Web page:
What causes tinnitus?

Noise-induced hearing loss, the result of damage to the sensory hair cells of the inner ear, is one of the most common causes of tinnitus.  

Other causes are usually the result of a number of health conditions, including:

  • Age-Related Hearing Loss (Presbycusis)
  • Ear and Sinus Infections
  • Earwax Blockage
  • Head and Neck Injuries
  • Diseases of the Heart or Blood Vessels
  • Ménière’s Disease
  • Medications
  • Brain Tumors
  • Hormonal Changes in Women
  • Thyroid Abnormalities

At NHHI, your audiologist will help you explore potential causes that are triggering your symptoms of tinnitus.


How common is tinnitus?

According to the National Institute on Deafness and Other Communication Disorders (NIDCD), roughly 10 percent of the U.S. adult population, or about 25 million Americans, has experienced tinnitus lasting at least five minutes in the past year.


What is Tinnitus?

Tinnitus is the perception of sound when no external sound is actually present. It is a symptom (not a disease) indicating that something is wrong in the auditory system, which includes the ear, the auditory nerve that connects the inner ear to the brain, and the parts of the brain that process sound. Because the function of the auditory nerve is to carry sound, when it is irritated from any cause, it produces head noise. This phenomenon is similar to the sensation nerves elsewhere. If one pinches the skin, it hurts because the stimulated nerves carry pain sensation.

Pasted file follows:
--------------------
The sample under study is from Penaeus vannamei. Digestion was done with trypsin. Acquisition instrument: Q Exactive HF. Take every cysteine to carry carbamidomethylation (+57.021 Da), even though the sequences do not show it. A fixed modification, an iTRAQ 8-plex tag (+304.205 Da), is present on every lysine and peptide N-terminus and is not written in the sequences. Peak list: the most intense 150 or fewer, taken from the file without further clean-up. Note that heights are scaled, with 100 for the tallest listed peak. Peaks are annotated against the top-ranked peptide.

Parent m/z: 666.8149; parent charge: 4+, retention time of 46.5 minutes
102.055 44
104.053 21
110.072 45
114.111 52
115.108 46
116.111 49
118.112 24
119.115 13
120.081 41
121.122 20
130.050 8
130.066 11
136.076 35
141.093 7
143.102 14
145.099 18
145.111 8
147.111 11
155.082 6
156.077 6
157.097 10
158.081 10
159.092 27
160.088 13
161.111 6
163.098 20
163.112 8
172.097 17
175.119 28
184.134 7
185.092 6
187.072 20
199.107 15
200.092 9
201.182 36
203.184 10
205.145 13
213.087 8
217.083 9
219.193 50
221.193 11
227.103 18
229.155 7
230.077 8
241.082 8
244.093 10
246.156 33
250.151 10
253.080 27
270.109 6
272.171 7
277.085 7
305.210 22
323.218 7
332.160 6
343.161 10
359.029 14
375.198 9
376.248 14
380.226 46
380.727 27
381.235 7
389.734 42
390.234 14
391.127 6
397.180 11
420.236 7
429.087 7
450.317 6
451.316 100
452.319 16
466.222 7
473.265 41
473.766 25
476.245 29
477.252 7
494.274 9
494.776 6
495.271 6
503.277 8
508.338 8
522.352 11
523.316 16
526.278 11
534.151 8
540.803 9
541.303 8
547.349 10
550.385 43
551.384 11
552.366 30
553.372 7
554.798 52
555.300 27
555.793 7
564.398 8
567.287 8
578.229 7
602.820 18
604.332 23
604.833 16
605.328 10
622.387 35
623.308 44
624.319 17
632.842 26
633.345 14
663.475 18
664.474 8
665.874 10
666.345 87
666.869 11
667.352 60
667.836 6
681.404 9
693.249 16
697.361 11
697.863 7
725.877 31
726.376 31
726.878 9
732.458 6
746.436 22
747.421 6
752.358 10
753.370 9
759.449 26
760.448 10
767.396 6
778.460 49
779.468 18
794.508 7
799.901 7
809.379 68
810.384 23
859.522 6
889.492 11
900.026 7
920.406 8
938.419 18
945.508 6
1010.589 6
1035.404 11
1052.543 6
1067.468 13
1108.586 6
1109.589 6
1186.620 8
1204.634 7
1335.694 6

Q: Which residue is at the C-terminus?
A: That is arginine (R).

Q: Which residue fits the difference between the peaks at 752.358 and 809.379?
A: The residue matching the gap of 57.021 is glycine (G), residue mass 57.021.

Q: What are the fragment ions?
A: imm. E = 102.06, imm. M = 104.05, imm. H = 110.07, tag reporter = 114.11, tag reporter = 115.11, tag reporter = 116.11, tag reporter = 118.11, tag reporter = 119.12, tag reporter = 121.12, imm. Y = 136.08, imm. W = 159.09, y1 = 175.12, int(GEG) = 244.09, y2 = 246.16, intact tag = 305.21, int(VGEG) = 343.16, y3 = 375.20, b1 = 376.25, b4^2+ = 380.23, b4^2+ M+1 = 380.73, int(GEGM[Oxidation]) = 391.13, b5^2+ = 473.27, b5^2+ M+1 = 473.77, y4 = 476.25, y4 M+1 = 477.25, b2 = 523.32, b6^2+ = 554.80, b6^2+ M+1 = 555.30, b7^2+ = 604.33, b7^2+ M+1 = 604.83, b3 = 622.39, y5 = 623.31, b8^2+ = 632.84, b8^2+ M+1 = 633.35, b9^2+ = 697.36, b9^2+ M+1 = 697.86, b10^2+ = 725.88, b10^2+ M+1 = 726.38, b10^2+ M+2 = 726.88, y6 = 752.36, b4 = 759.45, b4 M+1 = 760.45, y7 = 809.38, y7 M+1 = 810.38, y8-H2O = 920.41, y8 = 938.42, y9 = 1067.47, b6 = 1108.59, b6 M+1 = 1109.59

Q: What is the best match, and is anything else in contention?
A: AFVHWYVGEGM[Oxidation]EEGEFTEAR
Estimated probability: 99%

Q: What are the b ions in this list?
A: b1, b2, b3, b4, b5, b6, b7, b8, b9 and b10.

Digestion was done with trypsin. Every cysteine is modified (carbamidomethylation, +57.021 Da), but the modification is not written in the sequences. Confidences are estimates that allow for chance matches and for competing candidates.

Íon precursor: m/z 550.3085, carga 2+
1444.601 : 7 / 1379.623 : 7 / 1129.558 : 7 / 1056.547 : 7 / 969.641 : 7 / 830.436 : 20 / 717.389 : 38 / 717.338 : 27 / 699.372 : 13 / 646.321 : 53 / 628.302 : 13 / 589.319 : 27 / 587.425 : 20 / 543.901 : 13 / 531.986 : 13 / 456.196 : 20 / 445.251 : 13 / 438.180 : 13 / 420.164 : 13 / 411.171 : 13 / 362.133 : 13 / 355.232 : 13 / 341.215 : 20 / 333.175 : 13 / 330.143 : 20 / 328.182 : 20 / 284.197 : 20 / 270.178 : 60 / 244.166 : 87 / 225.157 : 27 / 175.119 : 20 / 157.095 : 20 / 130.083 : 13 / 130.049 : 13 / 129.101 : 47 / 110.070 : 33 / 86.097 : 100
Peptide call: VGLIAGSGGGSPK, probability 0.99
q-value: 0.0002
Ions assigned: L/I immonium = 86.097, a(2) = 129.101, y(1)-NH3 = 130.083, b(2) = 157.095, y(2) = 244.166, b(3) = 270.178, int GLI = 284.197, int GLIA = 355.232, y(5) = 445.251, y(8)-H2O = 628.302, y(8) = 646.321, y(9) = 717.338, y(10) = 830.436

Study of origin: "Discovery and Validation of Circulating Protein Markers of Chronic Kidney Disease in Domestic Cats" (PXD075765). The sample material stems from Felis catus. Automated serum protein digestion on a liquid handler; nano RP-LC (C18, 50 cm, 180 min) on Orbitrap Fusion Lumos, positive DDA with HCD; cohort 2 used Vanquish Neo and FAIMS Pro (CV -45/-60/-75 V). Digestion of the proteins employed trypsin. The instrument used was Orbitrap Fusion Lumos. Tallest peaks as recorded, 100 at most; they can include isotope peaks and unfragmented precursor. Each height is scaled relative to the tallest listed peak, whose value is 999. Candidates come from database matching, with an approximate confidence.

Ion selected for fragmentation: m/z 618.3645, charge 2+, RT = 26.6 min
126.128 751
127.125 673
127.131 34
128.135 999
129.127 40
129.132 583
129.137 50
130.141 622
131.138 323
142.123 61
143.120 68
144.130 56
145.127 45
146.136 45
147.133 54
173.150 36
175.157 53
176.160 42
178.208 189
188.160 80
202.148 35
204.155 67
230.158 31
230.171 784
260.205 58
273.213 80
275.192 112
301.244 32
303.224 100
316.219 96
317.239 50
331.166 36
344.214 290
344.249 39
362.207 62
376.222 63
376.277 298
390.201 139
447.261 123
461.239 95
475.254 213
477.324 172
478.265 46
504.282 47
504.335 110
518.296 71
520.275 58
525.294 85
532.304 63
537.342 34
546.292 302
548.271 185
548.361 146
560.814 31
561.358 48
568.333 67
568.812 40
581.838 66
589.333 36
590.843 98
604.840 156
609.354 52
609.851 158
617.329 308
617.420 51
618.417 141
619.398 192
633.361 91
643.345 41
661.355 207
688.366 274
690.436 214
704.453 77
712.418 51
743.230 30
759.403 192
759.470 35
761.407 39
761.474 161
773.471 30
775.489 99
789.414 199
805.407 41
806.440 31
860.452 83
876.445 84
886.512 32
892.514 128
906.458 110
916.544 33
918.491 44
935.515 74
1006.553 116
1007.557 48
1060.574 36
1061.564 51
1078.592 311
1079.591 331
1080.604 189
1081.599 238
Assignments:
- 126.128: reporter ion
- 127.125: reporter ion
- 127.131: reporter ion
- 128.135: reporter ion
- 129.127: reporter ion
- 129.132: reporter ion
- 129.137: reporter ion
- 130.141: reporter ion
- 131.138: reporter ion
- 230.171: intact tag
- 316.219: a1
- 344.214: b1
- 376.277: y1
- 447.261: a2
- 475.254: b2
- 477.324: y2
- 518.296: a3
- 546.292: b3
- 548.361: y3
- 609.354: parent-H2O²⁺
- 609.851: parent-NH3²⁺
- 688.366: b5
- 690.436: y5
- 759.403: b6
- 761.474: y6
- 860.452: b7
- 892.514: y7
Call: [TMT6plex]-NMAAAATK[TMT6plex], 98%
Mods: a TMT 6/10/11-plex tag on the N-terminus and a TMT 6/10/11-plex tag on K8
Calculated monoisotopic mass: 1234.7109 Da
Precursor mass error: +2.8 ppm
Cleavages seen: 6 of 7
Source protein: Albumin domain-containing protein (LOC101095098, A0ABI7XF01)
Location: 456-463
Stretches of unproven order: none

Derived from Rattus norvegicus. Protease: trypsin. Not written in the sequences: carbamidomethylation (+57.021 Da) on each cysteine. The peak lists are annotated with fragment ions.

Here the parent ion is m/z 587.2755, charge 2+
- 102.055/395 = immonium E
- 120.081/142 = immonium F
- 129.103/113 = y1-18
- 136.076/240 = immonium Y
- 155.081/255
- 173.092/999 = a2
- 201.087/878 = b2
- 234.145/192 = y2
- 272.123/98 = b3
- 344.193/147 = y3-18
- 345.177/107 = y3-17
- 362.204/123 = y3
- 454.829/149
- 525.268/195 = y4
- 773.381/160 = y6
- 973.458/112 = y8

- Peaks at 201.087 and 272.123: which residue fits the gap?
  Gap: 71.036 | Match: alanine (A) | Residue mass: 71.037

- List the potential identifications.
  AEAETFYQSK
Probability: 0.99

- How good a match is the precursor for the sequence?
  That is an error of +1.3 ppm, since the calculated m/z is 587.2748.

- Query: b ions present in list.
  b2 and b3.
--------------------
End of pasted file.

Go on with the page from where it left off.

Tinnitus is often described as a ringing in the ears, but it can also sound like a roaring, clicking, hissing or buzzing. It can affect one or both ears.


Do you repair hearing aids?

Generally, we can fix most hearing aids made by most manufacturers. We cover basic repairs, including ear wax and debris removal within the hearing aids. Excess earwax and debris can cause damage to internal parts. With proper cleaning and care, these basic repairs can be avoided.

To learn more, check out our page on Hearing Aid Services.


How do you know which hearing aid is best for you?

If your hearing test reveals permanent hearing loss, your audiologist may recommend a hearing aid for one or both ears. Your audiologist will also explain what sounds you are not hearing and what a hearing aid (or hearing aids) can do to help. It is usually at this appointment that you will get to see and touch different styles of hearing aids.  In some cases, you may even be able to listen to a hearing aid. Your audiologist will help you choose the best hearing aid style, features, and level of sophistication based on your degree of hearing loss, your lifestyle, and your financial circumstances. However, the final decision regarding which hearing aid to purchase is yours.

When selecting a hearing aid style, our audiologists consider the following factors to ensure you get the right hearing aid for your needs:

  • The degree of hearing loss (power requirements)
  • Manual dexterity and visual abilities
  • Patient budget
  • Cosmetics
  • Skin sensitivities